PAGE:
If opera doesn’t suit you, then how about superstar keyboard virtuoso Lang Lang dispatching Mozart’s 24th piano concerto on July 6? Or Champion Chopinist Garrick Ohlsson performing Mozart’s ninth piano concerto on July 27? Actually, that’s a trick question. Because if you dislike Bernstein and Puccini and Tchaikovsky and Mozart, then you might be better served by one of Tanglewood’s Popular Artist Series concerts, which don’t get any better than the shows James Taylor puts on every summer. Taylor and his all-star band return to the Shed July 3 and 4. Fireworks follow the July 4 show, the proceeds of which are (as usual) a gift to Tanglewood from Kim and James Taylor. Sixties icons Stephen Stills and Judy Collins appear on June 17, Andy Grammer in his Tanglewood debut on June 22, banjo god Bela Fleck on June 29, comedians Steve Martin and Martin Short on September 2 (Incredibly, the BSO will announce even more Tanglewood pop acts over the next few months).

James Taylor delivers a blistering performance of “Steamroller Blues” at Tanglewood on July 4, 2017. Photo: David Noel Edwards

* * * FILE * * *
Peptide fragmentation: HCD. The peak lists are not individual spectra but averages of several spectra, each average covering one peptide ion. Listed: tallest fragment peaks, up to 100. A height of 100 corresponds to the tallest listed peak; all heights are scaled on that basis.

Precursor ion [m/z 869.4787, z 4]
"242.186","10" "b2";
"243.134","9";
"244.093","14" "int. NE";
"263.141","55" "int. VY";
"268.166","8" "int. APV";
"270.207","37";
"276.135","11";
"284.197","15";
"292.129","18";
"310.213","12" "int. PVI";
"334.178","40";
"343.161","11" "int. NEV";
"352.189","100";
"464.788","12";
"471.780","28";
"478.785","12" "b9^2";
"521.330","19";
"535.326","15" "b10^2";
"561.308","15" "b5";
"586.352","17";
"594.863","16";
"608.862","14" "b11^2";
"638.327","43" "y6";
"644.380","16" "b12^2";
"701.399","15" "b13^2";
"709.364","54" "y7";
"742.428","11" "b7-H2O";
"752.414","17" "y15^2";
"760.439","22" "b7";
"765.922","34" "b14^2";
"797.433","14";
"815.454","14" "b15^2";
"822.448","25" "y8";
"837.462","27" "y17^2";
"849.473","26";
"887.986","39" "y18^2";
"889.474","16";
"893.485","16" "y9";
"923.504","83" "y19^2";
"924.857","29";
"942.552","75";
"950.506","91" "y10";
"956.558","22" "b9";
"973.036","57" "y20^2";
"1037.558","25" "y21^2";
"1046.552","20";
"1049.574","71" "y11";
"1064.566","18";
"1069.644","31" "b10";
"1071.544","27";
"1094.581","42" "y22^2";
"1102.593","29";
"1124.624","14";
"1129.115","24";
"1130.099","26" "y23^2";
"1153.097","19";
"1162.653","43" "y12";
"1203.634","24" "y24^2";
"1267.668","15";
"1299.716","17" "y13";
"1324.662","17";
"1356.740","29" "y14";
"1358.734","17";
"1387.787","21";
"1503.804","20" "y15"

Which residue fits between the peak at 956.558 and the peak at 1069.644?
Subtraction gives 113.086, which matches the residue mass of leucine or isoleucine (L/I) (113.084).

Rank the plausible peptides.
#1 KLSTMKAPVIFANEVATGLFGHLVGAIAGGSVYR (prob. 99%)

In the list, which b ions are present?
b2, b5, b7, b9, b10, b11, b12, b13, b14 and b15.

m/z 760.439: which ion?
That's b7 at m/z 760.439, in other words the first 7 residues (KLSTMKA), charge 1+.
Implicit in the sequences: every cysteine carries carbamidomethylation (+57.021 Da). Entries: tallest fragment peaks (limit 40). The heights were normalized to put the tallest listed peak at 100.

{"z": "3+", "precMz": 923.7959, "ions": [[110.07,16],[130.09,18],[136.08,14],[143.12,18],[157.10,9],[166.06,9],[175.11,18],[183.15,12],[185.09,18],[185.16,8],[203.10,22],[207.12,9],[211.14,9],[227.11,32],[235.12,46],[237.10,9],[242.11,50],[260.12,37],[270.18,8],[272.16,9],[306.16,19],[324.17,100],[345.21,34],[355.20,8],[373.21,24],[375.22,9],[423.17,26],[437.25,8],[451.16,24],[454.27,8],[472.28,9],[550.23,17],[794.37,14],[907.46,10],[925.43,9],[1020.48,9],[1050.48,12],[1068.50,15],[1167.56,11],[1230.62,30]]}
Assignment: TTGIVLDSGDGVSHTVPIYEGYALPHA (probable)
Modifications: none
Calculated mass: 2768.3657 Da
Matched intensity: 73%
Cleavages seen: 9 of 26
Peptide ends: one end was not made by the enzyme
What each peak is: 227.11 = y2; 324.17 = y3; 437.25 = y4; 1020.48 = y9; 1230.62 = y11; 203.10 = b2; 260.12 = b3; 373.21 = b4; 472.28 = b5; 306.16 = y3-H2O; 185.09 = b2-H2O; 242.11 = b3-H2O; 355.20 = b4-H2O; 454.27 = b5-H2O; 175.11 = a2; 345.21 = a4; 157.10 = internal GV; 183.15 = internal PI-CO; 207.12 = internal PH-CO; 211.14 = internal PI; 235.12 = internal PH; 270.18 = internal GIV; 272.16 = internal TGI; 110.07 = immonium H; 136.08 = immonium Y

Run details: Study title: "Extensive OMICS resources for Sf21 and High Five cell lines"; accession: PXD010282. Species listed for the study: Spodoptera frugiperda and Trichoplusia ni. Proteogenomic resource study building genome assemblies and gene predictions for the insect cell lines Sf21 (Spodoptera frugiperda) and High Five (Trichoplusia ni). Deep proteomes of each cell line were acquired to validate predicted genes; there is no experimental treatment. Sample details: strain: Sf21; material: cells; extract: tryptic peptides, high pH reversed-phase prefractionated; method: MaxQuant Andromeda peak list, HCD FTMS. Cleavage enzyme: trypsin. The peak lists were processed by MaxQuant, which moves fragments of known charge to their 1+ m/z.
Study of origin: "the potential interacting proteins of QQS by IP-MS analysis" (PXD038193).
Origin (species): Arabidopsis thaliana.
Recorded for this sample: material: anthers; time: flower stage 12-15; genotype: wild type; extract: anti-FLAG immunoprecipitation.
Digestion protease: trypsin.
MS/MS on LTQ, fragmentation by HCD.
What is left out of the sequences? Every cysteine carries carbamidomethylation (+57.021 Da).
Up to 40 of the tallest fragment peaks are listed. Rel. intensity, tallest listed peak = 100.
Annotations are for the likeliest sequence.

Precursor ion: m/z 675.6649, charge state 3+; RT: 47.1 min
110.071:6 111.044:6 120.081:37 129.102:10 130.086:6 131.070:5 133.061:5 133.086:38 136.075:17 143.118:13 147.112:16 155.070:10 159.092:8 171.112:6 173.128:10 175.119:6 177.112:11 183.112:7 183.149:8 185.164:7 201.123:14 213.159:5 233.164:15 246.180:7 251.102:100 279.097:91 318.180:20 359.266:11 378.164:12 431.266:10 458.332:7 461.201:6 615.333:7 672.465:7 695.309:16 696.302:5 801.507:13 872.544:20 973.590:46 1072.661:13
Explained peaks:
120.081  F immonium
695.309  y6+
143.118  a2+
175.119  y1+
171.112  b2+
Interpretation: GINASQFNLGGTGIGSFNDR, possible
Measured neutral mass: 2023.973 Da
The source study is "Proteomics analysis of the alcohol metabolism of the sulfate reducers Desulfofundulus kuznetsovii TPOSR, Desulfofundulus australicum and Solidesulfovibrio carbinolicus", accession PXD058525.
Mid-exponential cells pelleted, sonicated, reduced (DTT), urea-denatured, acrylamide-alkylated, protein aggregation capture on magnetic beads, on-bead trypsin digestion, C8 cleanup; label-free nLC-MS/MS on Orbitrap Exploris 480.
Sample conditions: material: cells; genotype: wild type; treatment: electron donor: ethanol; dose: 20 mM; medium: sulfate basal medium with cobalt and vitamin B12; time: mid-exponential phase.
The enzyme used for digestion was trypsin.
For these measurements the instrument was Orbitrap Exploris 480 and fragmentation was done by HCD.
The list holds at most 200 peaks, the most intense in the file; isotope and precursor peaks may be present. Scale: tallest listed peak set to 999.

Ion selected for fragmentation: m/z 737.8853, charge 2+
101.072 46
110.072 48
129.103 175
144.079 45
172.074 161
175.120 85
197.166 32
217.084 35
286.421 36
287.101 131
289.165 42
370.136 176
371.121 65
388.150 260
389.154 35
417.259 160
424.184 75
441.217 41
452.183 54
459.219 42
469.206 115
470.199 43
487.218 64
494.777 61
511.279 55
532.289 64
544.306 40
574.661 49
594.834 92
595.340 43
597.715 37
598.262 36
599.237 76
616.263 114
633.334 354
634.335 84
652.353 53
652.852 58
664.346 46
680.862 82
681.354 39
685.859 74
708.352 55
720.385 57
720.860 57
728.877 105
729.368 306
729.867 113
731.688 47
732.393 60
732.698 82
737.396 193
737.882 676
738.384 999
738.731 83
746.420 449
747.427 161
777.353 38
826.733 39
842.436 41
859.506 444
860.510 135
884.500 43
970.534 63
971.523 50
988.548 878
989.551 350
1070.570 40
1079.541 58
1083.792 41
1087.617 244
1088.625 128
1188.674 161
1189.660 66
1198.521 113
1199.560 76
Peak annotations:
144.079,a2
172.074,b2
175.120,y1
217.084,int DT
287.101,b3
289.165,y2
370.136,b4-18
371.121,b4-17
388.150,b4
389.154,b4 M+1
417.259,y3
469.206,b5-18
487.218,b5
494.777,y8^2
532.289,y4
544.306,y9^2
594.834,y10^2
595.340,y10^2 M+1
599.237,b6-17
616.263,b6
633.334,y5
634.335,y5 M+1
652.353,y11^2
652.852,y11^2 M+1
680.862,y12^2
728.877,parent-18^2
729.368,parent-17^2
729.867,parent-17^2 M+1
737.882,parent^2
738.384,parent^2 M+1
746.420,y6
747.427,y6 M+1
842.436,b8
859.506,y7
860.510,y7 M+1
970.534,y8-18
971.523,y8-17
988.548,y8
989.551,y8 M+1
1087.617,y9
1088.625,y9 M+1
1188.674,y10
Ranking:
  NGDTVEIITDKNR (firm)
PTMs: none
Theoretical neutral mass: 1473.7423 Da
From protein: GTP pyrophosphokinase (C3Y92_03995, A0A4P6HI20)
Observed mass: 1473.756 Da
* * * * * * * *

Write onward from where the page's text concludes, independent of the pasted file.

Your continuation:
But perhaps you prefer rock music. As in, “hard rock.” Good. Ever hear of a band called the Who? Of course you have. Which means you also remember Pete Townshend’s rock opera “Tommy” and Roger Daltrey’s unforgettable vocal performances on tunes like “Pinball Wizard,” “I’m Free” and “See Me, Feel Me.”

What you do not remember hearing in your entire concertgoing life is Roger Daltrey performing songs (arias?) from the Who’s rock opera “Tommy” accompanied by Keith Lockhart and The World’s Favorite Party Band, the Boston Pops Orchestra (not to be confused with the highly esteemed runners up, the B-52’s). Lockhart knows more than a few auditorially unimpaired rock guitarists, and he has worked with some of the world’s finest (i.e., loudest) rock drummers, including the Pops’ own monstrously capable percussionists. But you surely must be asking, will Keith Lockhart perform Pete Townshend’s famous windmill power-chord gestures when he conducts “Tommy” on the evening of June 15, 2018? More importantly, do the volume knobs on the band’s guitar amps go all the way up to eleven? The simple answer to these critically important questions is that (with all due respect) this is not your grandmother’s Fiedler-led Boston Pops and, in any case, it’s a sure bet that Keith and band will put on a “Tommy” show of far greater worth than the price of a Shed ticket.